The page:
Note: This is the first of a two-part series.

Imagine for a moment what it would be like to grow up in a home where your parents expected you to always be cheerful, happy and calm.  The trouble is, things keep happening in your life that makes it nearly impossible to keep up a happy front.  Your baby sister gets into your room and destroys your comic book collection.  You get in trouble at school for something you didn’t do, and your best friend lets you take the rap.  You enter the science competition and your project bombs.  Then there was that awful family vacation that turned out to be little more than one interminable car ride.

But these things are not supposed to bother you.  If you call your baby sister a pest, your mother says, “Of course you don’t mean that.”  Talk about the incident at school and your Dad says, “You must have done something to provoke your teacher.”  Science project disaster?  “Let it go.  You’ll do better next year.”  And the family vacation?  Don’t even mention it.  “After all the money your Dad and I spent to take you kids someplace interesting.”

Over time, you’ll learn that it makes little sense to talk to your folks about your true inner life.  And that makes you lonely.  This can be confusing—especially if you grow older and see mounting evidence that life really is a drag at times.  But you’re not supposed to feel all these bad feelings.  So you become a master at covering up.  Better yet, you do your best not to feel.  You learn to avoid situations that lead to conflict, anger and pain.  In other words, you steer clear of intimate human bonds.

But what if things were different?  What if you grew up where your family’s primary role was empathetic understanding?   Imagine if your parents asked, “How are you?” because they really wanted to know the truth.  You might not feel compelled to answer “Just fine” every time because you’d know that they could handle it if you said, “I had a rough day.”  They would simply listen for what you had to say and they would do their best to understand and help you.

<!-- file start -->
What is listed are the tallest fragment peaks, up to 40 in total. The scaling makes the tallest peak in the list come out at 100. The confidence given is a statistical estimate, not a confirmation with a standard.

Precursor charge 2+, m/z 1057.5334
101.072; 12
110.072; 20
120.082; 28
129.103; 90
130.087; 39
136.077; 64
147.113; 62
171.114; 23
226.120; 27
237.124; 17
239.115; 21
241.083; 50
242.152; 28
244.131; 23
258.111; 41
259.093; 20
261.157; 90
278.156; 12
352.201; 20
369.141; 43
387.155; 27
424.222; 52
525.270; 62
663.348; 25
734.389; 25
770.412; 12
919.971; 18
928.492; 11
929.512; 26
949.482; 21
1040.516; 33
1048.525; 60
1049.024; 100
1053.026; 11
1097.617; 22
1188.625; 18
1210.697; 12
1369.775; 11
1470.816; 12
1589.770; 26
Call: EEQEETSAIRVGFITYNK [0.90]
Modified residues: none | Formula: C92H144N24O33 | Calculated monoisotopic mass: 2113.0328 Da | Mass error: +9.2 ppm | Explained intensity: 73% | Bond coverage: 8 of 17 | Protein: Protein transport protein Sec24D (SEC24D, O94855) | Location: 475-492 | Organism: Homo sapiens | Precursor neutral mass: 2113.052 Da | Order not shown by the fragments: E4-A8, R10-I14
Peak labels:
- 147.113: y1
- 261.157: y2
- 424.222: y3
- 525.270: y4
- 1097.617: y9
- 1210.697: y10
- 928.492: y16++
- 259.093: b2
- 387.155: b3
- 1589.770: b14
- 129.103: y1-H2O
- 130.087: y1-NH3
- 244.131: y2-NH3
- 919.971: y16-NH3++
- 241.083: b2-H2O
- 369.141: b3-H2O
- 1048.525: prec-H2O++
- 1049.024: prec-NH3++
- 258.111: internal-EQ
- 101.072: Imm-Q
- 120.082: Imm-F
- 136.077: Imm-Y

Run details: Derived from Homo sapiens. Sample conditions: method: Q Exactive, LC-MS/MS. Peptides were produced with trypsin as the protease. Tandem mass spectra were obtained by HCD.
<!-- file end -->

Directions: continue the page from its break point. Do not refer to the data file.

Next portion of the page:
Chances are, you wouldn’t feel so lonely.  You’d feel that your parents are there for you no matter what happened.  You’d know that you could turn to them for support because you’d know that they would understand what was happening inside you.

In its most basic form, empathy is the ability to feel what another person is feeling.  It’s what allows children to see their parents as allies.  If we can communicate this intimate emotional understanding to our children, we give credence to their experience and help them learn to soothe themselves.

But many parents don’t offer such comfort and safety.  There is The Dismissive Parent who treats the child’s feelings as unimportant or trivial.  There is The Disapproving Parent, who displays many of the dismissive parent’s behaviors but in a more negative way, because s/he judges, criticizes, or punishes the child for emotional expression, and believes that emotions make people weak.

The Laissez-Faire Parent freely accepts all emotional expression from the child, and even offers comfort to the child experiencing negative feelings, but offers very little guidance on behavior and does not help children solve problems.

Contrast those parenting styles with The Emotion Coach.  This parent values the child’s negative emotions as an opportunity for intimacy, growth and personal understanding, uses emotional moments as a time to listen and empathize, and guides the child to regulate and problem solve such emotions.  That parent is far more likely to raise an emotionally intelligent child.  I will address how in next week’s column.

Source:  Raising An Emotionally Intelligent Child by John Gottman (Simon and Schuster)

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